Browsing around articles that predict web design trends for this new year, vertical split screens seem set to soar in popularity. This style of web design usually presents the user with two options on the direction they wish to take on the website from the landing page, but they can also show an image on one side and have the About section or a menu, or a link or links to other important areas of the site on the other side.
However the designer uses this style, it certainly seems to be gathering speed, so we have selected some of the best examples of vertical split screen designs around at the moment for your inspiration.
Split Screen Landing Pages
Matthew Hall uses a black and white image of himself on the left side of the landing page, and the right side contains a hamburger menu button, his About section and an arrow indicating you should drag, swipe or click to continue through his vertical scrolling site.
Prevention R3 Summit
This site uses an image with a gradient transparency on the left. This side of the screen also has the hamburger menu icon. The right side is scrollable and the content is the details of the 2016 summit such as Program, Speakers, Activities, etc.
The Youth Olympic Games of 2016 are to be held in Lillehammer in Norway, and this is the official site for that event. The screen is not split 50/50 on this site, the smaller left side of the screen shows the date of the games and a countdown clock – this clock is supplied by Omega, and clicking on the link here will take you to their website. The left part also contains a link to the games schedule. The right part of the screen shows an image and contains a menu bar at the bottom of the page, and scrolling arrow to move across the vertically scrolling site. The large + button in the top corner shows the image caption.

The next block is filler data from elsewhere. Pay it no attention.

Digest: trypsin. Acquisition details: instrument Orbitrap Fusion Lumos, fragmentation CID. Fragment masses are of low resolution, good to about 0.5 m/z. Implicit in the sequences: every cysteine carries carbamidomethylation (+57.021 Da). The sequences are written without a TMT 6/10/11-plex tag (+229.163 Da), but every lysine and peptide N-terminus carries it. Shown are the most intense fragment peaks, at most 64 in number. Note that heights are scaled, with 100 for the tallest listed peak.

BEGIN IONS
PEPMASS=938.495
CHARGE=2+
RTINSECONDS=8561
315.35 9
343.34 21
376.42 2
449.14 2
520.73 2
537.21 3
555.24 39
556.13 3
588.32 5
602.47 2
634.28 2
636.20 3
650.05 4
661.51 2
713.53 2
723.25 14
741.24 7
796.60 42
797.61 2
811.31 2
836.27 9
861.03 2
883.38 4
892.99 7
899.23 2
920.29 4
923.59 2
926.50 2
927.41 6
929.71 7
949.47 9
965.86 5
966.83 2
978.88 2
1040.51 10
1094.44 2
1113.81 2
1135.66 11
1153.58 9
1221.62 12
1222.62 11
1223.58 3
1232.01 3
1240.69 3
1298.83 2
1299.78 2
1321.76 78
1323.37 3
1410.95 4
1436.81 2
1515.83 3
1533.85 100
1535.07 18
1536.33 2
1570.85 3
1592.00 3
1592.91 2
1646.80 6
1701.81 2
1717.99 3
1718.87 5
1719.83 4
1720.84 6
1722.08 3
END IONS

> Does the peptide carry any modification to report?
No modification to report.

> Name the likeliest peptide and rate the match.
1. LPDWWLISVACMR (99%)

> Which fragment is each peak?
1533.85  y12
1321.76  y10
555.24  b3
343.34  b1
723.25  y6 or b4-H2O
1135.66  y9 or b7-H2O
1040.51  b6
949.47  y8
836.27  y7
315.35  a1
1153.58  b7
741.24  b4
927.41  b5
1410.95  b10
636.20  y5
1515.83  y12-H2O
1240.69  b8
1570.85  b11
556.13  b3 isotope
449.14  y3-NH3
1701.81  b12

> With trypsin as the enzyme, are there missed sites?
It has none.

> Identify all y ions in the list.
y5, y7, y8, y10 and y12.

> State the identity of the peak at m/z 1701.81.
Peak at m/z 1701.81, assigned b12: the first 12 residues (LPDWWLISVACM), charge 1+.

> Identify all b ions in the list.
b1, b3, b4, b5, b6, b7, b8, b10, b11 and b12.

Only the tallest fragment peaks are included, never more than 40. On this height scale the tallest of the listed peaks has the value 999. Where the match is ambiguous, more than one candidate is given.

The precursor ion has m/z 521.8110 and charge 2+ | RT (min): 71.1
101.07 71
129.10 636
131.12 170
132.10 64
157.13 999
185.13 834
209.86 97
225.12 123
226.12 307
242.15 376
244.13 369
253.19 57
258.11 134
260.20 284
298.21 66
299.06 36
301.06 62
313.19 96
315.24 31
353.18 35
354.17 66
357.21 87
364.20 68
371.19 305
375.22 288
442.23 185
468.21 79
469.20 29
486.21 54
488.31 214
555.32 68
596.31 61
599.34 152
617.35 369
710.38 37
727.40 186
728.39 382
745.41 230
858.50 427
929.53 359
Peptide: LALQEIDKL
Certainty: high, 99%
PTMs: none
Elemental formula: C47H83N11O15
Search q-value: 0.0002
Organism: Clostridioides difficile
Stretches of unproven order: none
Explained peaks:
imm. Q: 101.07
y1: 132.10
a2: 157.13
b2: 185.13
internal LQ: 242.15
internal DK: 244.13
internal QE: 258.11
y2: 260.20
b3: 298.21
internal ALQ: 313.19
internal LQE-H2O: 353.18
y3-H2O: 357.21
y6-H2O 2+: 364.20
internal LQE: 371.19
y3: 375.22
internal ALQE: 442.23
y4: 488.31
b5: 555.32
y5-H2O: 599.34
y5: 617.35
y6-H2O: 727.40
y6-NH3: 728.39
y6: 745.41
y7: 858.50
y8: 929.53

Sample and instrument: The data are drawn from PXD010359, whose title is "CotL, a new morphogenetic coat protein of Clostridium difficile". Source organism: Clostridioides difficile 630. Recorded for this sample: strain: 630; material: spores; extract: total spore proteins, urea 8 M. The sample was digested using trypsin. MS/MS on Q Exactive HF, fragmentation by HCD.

This screen shows 2 animated backgrounds and each half of the screen has contrasting blue transparencies. The left side has a Sign Up CTA button and the right side contains a search box to help you ‘Find the perfect shared workspace’.
This site has a slide show of 3 typographic promotional items on the left, and a CTA on the right to buy eGift Cards. The menu is overlaid down the middle of the page.